Announcing an upcoming live webinar on SAR

8 Apr 2016 - 10:45

Today was the last day of our fourth course of 2016, Introduction to Electronic Defence and Warfare (2016), which is one of the core courses of the Radar Masters programme. Running from 14 to 18 March 2016, it was co-presented by Ferdie Potgieter and Jacobus Vlok of the Council for Scientific and Industrial Research (CSIR) in Pretoria.

The course aims to introduce the student to RF Electronic Defence. A good prior knowledge on the topics of digital signal processing, electromagnetics, mathematics and statistics is highly recommended for this course. A good knowledge on subjects of radar and communications is also required. Students should be competent in using scientific programming languages such as Matlab, Octave or Python.

Students have to master fundamental concepts in Electronic Defence on a high-level (identification of tactics and applications) as well as on a detail level (the design of a suitable detector to required specifications). Students are required to link theoretical concepts in Electronic Defence to typical applications and to solve problems of an engineering nature.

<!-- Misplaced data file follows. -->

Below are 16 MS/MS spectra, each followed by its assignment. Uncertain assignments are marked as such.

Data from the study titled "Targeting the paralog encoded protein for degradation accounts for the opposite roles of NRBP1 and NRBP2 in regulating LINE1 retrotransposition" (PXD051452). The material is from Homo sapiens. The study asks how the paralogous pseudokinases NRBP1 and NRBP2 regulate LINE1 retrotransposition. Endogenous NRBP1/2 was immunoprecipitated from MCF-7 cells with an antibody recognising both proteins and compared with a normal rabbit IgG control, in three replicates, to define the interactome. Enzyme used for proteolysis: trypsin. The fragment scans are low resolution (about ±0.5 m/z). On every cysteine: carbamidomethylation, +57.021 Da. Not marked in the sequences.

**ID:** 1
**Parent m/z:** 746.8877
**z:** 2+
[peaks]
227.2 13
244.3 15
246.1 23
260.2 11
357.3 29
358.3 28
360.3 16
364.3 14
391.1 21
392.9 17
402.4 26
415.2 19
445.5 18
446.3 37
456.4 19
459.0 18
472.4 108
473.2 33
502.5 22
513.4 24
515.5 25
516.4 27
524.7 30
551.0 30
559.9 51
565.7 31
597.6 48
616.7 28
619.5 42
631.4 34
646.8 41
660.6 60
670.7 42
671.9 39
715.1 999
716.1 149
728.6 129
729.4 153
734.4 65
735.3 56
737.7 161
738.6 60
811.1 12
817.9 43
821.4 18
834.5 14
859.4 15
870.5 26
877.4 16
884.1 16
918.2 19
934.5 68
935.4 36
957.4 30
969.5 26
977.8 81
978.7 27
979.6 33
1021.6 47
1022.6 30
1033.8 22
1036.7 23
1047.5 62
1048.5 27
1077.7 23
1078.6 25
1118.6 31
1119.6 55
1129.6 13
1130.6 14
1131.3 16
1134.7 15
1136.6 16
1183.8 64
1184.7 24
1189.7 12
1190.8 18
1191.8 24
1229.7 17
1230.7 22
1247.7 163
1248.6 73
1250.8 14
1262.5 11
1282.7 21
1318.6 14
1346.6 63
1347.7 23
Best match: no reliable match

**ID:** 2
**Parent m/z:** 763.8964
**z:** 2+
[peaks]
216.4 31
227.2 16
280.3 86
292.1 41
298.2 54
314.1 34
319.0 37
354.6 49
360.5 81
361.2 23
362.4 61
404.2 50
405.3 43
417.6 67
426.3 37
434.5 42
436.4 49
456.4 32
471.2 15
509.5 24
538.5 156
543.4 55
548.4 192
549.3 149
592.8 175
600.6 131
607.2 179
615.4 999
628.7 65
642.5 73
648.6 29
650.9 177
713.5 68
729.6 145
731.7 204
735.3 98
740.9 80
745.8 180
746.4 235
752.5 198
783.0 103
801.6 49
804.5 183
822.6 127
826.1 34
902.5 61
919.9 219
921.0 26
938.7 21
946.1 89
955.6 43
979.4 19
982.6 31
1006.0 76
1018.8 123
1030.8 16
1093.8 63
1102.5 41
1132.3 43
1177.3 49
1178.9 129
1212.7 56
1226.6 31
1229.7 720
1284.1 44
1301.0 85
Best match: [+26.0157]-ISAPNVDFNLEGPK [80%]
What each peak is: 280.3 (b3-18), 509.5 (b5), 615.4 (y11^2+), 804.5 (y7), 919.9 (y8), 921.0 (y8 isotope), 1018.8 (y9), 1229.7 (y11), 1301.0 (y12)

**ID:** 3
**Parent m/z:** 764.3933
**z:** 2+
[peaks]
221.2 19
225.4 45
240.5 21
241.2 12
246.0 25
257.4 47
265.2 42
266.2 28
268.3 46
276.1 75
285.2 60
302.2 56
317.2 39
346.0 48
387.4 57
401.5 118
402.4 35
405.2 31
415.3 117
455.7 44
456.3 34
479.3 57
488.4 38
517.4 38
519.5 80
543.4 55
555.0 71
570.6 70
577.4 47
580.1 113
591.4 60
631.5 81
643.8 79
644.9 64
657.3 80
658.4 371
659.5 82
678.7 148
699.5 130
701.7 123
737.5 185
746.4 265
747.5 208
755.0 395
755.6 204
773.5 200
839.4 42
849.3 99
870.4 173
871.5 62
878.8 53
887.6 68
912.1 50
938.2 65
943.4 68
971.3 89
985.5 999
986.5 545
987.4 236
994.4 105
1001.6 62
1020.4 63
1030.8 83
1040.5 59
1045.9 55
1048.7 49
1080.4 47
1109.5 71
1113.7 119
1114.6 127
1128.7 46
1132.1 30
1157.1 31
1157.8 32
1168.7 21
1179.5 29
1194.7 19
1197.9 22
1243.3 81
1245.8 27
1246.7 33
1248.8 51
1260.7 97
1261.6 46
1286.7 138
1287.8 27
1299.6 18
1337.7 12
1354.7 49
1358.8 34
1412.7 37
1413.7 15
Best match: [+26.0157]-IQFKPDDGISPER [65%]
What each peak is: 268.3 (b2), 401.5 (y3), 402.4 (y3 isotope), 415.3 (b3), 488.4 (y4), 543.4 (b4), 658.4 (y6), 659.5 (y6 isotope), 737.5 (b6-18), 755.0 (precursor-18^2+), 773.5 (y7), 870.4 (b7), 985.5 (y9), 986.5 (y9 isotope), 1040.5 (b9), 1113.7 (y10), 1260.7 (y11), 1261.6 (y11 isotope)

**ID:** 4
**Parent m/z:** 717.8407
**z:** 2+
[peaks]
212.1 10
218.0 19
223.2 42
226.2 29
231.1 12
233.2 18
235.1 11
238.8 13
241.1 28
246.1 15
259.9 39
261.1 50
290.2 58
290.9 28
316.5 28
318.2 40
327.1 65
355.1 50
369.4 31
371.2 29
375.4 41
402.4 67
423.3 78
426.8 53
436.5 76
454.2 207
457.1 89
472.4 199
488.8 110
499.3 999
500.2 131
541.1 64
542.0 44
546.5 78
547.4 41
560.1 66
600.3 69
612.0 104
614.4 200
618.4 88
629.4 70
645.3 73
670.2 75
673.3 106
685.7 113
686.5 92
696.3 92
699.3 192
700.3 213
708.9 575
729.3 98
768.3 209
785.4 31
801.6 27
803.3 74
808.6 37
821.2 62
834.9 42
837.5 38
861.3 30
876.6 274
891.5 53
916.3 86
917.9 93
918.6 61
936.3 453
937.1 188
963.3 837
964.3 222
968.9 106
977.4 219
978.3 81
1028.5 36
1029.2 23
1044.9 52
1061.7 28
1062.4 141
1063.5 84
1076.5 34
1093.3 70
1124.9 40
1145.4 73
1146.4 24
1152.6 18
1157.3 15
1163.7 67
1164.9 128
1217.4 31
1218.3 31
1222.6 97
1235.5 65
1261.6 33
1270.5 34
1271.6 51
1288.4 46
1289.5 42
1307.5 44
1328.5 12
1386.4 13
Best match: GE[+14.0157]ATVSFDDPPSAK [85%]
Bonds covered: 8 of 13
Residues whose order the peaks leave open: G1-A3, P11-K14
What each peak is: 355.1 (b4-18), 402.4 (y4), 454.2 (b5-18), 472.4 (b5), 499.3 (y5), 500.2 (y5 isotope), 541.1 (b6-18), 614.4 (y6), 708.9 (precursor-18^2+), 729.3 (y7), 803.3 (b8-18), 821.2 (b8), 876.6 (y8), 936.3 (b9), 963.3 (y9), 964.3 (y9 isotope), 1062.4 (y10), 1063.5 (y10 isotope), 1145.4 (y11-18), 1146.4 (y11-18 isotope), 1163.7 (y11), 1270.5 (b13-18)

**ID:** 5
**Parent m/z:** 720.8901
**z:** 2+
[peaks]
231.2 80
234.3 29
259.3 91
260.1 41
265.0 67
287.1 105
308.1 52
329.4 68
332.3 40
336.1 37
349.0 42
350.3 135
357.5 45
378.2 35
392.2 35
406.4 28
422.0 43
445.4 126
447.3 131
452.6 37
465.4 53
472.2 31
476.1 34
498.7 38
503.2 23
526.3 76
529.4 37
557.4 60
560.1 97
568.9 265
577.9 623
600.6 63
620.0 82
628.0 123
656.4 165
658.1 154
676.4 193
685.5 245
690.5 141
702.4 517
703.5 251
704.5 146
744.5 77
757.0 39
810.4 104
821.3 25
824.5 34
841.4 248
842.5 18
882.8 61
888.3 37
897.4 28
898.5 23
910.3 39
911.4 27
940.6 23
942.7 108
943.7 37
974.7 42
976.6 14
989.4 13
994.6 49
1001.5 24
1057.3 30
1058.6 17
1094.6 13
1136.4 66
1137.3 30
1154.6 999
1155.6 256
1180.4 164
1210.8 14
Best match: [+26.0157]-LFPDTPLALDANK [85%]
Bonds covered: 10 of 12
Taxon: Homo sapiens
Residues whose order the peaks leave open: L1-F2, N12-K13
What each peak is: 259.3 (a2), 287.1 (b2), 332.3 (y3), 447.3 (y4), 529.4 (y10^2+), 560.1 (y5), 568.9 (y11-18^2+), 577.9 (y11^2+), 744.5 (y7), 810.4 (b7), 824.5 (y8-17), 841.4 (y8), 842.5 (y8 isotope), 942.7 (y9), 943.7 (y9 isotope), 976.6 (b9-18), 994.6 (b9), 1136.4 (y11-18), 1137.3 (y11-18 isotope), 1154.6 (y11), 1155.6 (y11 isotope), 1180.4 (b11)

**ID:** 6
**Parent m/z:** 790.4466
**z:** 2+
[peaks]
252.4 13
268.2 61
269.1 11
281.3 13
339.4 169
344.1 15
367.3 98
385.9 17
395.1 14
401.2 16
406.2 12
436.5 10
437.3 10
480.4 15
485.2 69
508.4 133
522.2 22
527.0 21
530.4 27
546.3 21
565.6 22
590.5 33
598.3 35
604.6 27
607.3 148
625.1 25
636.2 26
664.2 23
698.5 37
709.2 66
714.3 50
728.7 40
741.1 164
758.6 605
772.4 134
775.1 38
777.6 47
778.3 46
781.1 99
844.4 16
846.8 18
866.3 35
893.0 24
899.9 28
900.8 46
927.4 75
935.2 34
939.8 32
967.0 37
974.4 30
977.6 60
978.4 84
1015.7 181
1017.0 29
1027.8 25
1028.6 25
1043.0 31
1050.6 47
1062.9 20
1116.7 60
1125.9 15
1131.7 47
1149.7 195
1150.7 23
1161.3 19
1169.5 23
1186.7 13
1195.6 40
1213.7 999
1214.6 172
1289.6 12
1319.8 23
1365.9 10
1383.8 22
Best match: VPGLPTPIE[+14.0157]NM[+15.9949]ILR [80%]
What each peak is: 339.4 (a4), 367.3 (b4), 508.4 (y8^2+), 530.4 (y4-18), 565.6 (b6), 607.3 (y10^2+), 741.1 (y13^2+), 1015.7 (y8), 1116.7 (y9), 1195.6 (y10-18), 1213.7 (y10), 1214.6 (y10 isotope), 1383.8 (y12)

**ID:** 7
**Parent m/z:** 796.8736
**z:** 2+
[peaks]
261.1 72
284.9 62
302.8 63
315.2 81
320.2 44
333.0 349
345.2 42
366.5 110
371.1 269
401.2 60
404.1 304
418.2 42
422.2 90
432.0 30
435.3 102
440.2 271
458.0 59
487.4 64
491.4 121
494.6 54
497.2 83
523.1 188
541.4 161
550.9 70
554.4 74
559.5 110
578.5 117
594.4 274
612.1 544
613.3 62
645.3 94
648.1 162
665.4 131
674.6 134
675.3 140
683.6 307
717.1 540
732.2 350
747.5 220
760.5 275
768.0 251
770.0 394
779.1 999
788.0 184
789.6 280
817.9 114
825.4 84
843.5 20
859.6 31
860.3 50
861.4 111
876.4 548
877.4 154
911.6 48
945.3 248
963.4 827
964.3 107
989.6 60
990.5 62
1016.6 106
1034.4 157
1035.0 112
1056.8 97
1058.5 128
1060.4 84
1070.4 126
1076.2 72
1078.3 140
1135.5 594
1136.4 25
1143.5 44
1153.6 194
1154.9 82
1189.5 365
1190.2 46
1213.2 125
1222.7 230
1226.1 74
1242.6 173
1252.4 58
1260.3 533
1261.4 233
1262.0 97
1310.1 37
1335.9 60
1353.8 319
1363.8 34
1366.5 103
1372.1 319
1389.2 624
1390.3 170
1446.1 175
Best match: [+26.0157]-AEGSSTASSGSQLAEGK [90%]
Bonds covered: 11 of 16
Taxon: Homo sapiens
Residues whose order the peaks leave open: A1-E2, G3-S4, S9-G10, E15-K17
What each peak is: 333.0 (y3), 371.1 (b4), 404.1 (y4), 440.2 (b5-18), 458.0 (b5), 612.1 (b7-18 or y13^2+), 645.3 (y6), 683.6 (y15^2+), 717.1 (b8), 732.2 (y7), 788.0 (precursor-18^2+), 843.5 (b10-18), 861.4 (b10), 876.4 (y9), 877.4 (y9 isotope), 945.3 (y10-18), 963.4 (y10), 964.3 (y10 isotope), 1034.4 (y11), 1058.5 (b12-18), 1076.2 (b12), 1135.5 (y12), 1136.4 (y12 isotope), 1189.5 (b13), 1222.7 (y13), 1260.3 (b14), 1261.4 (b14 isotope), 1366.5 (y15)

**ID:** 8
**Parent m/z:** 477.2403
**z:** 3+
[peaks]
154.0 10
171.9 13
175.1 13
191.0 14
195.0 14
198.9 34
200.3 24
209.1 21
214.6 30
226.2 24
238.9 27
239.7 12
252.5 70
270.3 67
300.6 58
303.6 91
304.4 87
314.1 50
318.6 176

Ferdie Potgieter has worked in Electronic Warfare (EW) at the Defence Peace, Safety and Security (DPSS) at the CSIR since 2002. As a senior researcher, his work involves Electronic Warfare Support (ES) research and development on the detection, location and classification of communication and radar emitters. He is also active in the field of Radar Cross Section (RCS) measurement systems and signal analysis. His research interests include signal processing, pattern recognition, compressive sensing and sub Nyquist sampling.

Jacobus Vlok joined the CSIR in 2007 after completing his M.Eng (Electronic) at the University of Pretoria. His research interests include digital communication, channel coding, detection and estimation, and signal processing applied in the EW domain. His projects have been the evaluation of digital communication performance in a jamming environment, electronic attack of radar and electronic attack of wireless communication networks. His most recent research is focused on detecting weak communication signals.

For more information, you can download the course handout here.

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